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Palisades security supervisors sue Entergy, allege company owes eight years of overtime pay

Jan 5, 2015

Credit Lindsey Smith / Michigan Radio

More than a dozen security officers are suing Entergy, the company that owns the Palisades Nuclear Plant.

Eighteen current and former security supervisors filed the federal lawsuit in Grand Rapids in late December, after a jury in Vermont found Entergy guilty in a similar case.

In the Vermont case, the judge found Entergy “willfully” violated four security supervisors’ right to overtime pay for five years under federal labor laws. The damages amounted to a little more than half million dollars.

In the case against Palisades, the supervisors say Entergy hasn’t paid them for overtime since the company bought the plant in 2007 from Consumer’s Energy. 

Similar cases have been filed in Louisiana and Massachusetts.

Palisades spokeswoman Lindsay Rose declined an interview on the pending case. But in a written statement said “regardless of the eventual outcome, Entergy is committed to safely, securely and reliably operating Palisades.” Rose wrote, “Entergy always strives to create a fair, equitable and safe work environment for all of our employees, and the company remains committed to this objective.”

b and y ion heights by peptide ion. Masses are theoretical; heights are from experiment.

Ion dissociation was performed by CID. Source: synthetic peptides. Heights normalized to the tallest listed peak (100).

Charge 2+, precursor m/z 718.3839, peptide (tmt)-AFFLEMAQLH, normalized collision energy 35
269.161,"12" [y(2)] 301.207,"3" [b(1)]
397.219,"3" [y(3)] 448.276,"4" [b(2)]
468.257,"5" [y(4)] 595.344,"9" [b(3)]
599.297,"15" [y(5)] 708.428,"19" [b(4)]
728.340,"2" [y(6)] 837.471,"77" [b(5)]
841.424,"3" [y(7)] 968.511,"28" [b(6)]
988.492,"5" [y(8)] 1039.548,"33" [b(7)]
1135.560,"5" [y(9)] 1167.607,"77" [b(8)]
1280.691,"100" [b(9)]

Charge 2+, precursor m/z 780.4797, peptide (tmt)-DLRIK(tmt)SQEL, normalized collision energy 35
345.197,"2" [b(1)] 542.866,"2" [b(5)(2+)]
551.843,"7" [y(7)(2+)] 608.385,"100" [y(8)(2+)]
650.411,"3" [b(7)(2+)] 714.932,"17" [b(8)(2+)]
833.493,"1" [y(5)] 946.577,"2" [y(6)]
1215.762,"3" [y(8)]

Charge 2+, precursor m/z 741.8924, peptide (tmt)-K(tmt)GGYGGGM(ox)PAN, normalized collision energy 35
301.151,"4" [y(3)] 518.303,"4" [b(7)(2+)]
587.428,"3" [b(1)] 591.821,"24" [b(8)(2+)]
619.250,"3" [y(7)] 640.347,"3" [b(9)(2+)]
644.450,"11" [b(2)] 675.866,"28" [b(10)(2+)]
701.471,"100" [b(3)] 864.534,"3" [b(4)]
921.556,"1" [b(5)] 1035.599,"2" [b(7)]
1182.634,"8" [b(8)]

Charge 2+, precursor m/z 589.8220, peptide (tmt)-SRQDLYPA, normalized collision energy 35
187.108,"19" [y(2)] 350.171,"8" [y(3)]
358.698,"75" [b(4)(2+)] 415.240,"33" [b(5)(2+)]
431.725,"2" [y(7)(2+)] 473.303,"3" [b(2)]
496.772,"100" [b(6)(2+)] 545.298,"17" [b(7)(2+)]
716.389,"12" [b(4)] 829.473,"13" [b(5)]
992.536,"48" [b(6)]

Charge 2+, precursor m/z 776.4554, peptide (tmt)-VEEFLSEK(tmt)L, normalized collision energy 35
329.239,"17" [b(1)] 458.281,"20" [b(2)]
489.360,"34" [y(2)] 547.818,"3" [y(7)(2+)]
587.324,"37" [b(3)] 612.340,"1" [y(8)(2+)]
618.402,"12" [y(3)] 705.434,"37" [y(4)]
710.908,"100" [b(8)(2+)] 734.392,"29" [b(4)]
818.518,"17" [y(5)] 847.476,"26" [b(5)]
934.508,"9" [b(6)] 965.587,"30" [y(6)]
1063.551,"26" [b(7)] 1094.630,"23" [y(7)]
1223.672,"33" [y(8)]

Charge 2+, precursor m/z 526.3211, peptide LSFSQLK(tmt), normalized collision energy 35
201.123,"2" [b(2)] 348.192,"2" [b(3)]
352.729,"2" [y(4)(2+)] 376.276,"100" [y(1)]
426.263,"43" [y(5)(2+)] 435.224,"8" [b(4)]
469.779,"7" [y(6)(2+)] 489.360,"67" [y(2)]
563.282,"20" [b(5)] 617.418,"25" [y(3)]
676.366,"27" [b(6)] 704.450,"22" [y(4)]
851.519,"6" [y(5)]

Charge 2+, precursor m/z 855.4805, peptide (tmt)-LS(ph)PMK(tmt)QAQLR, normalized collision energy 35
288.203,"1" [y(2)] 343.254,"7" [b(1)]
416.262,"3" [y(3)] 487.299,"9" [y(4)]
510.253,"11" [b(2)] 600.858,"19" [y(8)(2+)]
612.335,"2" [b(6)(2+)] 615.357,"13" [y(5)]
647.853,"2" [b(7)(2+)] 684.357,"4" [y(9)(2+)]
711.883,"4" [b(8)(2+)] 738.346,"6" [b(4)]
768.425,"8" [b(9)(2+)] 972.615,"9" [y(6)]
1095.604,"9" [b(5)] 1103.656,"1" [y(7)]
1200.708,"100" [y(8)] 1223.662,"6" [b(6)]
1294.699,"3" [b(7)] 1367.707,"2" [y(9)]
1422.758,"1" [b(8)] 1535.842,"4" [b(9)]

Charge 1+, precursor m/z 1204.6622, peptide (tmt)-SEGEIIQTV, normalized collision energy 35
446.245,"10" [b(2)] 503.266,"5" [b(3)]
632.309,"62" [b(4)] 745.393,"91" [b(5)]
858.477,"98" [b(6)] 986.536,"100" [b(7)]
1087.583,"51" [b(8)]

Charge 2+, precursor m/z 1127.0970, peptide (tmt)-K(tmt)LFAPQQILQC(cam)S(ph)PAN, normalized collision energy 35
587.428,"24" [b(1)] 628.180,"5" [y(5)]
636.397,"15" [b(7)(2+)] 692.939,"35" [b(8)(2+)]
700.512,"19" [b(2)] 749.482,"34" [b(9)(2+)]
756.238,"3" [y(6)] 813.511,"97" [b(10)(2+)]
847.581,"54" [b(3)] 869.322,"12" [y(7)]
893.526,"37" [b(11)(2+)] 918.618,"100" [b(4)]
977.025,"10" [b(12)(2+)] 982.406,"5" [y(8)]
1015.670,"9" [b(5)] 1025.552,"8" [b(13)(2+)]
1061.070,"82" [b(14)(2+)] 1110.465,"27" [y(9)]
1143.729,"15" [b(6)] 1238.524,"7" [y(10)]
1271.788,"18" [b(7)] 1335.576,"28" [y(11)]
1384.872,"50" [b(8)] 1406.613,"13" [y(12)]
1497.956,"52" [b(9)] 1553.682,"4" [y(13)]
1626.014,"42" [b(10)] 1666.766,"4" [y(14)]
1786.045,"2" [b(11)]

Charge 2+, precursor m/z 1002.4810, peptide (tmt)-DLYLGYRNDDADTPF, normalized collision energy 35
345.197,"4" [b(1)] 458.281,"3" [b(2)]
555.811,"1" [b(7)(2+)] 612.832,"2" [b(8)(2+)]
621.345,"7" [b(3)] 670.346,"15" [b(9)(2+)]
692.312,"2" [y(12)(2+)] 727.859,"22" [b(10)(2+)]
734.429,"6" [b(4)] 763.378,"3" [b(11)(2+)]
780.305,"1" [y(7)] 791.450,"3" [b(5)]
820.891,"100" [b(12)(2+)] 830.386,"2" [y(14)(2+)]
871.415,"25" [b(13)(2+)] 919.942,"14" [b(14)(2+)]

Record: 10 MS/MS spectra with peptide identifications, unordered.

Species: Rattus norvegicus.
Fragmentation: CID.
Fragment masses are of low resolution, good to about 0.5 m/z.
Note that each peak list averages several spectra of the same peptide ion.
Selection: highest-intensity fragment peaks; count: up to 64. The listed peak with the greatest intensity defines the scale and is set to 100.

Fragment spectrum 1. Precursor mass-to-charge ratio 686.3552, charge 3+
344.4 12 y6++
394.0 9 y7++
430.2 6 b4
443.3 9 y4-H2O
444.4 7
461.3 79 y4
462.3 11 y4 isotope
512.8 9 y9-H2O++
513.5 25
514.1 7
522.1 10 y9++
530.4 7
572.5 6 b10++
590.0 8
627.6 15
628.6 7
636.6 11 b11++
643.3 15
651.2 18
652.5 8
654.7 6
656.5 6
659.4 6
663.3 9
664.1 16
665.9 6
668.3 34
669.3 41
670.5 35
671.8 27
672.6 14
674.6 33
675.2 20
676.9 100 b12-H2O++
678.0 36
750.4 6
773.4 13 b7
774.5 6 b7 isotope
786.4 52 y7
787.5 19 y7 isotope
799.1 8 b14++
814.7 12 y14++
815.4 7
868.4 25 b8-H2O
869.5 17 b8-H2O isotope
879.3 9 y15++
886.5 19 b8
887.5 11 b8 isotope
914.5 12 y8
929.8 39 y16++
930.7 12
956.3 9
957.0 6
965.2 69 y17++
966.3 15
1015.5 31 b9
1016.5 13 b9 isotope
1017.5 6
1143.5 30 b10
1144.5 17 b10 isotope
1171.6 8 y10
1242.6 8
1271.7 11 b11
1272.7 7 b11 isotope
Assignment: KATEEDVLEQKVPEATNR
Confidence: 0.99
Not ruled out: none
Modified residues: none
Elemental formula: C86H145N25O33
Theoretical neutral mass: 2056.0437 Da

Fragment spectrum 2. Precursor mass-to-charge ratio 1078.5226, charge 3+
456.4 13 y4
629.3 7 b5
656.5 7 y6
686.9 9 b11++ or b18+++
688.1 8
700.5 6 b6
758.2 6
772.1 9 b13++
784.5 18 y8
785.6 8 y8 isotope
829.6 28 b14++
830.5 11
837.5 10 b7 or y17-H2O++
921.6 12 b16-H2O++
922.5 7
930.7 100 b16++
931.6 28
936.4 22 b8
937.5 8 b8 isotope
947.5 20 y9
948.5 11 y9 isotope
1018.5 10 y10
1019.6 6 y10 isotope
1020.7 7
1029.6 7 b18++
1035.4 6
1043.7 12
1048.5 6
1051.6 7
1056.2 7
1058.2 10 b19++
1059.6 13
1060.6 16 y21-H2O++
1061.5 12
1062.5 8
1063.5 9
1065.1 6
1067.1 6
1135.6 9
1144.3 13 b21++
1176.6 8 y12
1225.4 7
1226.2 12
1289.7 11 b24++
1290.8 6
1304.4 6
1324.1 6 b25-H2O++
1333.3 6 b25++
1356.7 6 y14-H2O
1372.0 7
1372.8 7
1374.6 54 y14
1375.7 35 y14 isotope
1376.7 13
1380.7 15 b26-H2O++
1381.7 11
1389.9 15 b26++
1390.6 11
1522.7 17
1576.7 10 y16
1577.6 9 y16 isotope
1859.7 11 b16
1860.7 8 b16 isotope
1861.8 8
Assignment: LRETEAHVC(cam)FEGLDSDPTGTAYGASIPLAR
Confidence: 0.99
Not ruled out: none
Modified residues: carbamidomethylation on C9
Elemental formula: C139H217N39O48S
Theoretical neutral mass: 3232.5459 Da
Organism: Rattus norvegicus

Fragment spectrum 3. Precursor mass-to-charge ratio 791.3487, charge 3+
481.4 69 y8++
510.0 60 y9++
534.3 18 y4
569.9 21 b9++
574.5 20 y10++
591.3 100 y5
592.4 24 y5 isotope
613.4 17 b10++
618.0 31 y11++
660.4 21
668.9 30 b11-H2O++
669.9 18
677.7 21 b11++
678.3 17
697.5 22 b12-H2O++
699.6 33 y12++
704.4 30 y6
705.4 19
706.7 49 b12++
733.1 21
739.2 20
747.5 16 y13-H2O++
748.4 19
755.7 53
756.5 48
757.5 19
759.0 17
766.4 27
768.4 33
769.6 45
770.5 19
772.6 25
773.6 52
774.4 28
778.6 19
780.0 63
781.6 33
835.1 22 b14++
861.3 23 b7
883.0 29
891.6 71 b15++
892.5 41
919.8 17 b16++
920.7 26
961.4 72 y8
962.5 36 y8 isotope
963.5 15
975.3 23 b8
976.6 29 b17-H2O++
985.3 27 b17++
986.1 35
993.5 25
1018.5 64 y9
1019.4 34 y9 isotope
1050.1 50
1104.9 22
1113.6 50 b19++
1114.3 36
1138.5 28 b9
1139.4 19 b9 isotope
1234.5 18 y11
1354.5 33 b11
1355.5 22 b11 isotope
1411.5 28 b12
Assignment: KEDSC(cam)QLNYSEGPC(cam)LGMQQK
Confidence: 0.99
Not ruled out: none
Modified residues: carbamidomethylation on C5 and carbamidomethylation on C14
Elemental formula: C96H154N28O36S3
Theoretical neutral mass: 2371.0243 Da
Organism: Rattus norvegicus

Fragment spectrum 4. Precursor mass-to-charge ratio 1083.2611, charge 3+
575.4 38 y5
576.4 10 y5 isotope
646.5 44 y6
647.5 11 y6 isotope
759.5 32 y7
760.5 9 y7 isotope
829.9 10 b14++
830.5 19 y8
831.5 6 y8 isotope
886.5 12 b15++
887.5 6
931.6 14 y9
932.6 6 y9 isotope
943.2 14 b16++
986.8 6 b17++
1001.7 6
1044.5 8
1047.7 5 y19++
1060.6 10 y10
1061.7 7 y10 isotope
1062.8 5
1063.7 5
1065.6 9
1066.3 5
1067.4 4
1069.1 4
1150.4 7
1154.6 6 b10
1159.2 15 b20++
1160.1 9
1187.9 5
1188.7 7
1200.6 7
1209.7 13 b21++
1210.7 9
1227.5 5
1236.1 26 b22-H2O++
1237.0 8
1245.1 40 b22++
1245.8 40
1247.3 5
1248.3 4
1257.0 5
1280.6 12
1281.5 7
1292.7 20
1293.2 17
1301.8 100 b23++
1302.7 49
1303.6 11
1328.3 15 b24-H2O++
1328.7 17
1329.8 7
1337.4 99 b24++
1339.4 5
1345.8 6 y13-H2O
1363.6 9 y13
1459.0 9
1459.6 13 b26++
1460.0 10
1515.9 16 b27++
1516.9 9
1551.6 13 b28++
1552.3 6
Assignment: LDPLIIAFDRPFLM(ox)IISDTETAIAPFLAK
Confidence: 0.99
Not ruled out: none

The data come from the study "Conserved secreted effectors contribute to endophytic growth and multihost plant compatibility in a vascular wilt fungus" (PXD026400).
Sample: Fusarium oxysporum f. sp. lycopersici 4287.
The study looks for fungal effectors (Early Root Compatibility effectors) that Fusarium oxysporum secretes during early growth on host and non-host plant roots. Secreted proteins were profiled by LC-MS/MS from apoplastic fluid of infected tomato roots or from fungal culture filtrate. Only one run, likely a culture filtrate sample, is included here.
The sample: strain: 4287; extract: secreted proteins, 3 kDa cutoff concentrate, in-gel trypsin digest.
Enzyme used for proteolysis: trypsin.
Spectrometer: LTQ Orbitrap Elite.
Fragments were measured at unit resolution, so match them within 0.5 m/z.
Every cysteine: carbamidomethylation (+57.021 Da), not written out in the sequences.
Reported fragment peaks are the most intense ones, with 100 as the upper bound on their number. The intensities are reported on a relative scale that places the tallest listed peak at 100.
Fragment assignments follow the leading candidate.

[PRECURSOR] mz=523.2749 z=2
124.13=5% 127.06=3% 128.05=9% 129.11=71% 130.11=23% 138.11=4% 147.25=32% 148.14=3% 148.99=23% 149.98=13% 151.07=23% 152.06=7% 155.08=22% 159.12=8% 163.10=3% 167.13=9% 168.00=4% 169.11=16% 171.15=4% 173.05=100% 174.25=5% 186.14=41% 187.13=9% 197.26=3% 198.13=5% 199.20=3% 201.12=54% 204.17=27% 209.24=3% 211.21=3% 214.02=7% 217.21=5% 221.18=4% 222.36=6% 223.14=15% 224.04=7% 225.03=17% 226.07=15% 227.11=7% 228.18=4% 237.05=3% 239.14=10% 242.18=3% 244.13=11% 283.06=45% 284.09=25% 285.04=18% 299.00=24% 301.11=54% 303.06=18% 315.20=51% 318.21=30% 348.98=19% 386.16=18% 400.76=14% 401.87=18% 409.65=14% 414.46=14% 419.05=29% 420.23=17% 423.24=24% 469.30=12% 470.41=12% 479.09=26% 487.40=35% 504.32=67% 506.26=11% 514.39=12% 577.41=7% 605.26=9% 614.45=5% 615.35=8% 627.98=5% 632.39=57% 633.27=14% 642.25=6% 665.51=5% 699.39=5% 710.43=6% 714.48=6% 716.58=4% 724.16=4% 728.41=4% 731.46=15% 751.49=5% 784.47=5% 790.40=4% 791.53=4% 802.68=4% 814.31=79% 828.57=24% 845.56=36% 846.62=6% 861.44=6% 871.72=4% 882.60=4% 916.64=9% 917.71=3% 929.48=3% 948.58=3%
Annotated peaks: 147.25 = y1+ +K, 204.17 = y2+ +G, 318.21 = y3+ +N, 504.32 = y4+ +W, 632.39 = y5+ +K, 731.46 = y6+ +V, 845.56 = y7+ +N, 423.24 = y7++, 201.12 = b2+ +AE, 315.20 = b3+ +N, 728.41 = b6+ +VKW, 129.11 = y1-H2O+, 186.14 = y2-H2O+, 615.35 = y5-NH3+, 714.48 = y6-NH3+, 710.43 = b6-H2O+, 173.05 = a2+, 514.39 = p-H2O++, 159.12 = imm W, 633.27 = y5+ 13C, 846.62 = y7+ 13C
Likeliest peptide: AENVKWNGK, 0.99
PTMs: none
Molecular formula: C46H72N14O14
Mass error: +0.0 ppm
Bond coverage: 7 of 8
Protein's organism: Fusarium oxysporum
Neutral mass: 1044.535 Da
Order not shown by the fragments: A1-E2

The company is asking for a new trial in the case in Vermont.

Katherine Smith Kennedy, who’s representing the supervisors in the case, says she was contacted by an attorney in Massachusetts who’s working on a similar case.

She says most of her clients still work at the plant. She expects to add at least another four more supervisors to join the case.

“It’s not an easy thing to do,” Smith Kennedy said of the workers’ willingness to sue their current employer.

She did not know how much money the supervisors are owed in total.

She says when Entergy bought Palisades in 2007 the company “basically slapped the title of supervisor on (these employees)” even though they do not have the authority to hire or fire employees and most of the decisions they do make are based on very formulaic procedures, she said.

“They don’t have independent discretion,” Kennedy Smith said.